New law improves capabilities for drought response and preparedness – Dept of Ecology

Some good news during this bad year.

A bill initiated by the state Department of Ecology to deal with drought, ESB 1622, passed the state legislature in March and was signed by Gov. Inslee on March 27. The new law streamlines the state’s response to drought emergencies. It facilitates interagency cooperation, eases the flow of money from the legislature to the Department of Ecology so it can help alleviate drought-related hardships, and expands the types of projects funded during a drought emergency. The new law also authorizes issuing a “drought advisory warning” ahead of an emergency.

Before this new law, state agencies could help support water users during drought emergencies, but had little authority to provide support before one was declared. Now, when DOE have funds available, they can help water users invest in projects that will build their resiliency to drought conditions and water shortages before the emergency occurs. These projects might include constructing a back-up well for a small community, helping a farmer invest in water conservation measures, or constructing emergency water intakes for fish hatcheries and rescuing stranded fish.

Under authority provided by the new law, DOE also will explore a creative way to lease water rights during times of drought. In past drought years, DOE would lease water rights from water users who could forgo using their water to keep it instream for fish. The challenge, however, was finding water rights to lease during a drought. The few rights that were available were expensive.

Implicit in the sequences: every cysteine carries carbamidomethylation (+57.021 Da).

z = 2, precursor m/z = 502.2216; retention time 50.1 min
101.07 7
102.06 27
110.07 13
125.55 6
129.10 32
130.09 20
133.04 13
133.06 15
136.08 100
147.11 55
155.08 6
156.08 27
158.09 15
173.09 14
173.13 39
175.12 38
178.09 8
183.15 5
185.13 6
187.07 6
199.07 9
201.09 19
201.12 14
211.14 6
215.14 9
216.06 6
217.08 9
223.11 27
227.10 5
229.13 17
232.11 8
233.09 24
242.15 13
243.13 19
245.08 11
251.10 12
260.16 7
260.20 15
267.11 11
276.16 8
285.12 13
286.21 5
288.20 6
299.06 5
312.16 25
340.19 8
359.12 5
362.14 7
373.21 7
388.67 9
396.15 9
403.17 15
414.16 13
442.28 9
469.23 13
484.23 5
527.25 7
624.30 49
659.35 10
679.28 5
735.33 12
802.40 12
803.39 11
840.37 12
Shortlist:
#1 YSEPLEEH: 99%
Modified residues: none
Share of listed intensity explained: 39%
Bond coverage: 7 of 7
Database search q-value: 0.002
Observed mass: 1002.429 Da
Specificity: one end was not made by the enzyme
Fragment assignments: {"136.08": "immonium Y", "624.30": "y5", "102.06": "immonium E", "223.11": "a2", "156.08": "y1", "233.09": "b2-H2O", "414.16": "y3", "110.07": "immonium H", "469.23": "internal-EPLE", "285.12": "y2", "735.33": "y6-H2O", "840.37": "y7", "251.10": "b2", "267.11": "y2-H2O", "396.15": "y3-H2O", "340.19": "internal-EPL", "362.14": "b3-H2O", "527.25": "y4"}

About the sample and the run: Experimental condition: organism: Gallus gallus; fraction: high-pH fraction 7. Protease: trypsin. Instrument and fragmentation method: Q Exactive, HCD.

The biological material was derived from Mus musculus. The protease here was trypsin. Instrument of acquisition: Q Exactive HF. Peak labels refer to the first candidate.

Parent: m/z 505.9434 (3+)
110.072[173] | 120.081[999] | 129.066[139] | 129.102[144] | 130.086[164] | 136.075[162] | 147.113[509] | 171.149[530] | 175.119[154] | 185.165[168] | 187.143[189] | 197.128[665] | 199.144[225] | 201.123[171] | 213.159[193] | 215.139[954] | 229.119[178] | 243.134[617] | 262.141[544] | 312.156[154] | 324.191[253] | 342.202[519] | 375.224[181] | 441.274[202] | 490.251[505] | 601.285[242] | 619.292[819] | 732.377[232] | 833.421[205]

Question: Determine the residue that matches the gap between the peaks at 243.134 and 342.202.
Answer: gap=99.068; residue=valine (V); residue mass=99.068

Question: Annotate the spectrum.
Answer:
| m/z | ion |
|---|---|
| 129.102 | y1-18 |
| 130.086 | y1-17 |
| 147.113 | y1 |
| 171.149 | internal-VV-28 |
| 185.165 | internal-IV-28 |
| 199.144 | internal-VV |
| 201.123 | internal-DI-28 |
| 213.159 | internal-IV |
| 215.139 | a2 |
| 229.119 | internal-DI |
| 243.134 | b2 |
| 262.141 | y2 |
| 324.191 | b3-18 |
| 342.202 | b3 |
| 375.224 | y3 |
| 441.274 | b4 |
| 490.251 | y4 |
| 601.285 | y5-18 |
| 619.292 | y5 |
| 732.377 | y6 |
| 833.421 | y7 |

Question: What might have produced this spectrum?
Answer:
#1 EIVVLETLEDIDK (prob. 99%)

DOE will launch a pilot program to explore entering into long-term water right leases. These leases will be negotiated ahead of time and could last for up to four years. If a drought were declared during that period, DOE could “activate” the agreement and lease the water for a pre-determined price. These long-term leases will act almost as insurance, providing certainty to both water users and the state. This is a tool that’s been lauded by experts, but only tried in a few places. DOE is excited to lead the country in exploring this innovative tool.

(Dept of Ecology)

A state drought law is passed

Become a Watershed Steward! Course now filling.

Want to volunteer? Here’s your chance! Watershed Stewards Training SEPT 2015

Coming Back: Restoring the Skokomish Watershed – Skokomish Watershed Action Team

A good overview of work being done on the Skokomish Watershed. Solid video production by the good people at North40 from over in Wenatchee.  A good mate to my work on the Dungeness Restoration. Different rivers, different priorities.

Members of the Skokomish Watershed Action Team have been collaborating for a decade on how to best restore the Skokomish watershed, located at the southern end of Hood Canal, in western Washington. From federal agencies to the Skokomish Tribe to private citizens, this is the story of how these very different groups have worked to restore the river after decades of logging and development in the area. North40 Productions (14 minutes)

https://www.youtube.com/watch?v=KeOcE9ENHm0

My video on the Dungeness Recovery efforts.

http://vimeo.com/80651319

EVENT: Sept 21st in PA – Peabody Creek Restoration

EVENT: Sept 21st in PA - Peabody Creek Restoration

Want a chance to get outside and do some good for your ‘hood? Here you go.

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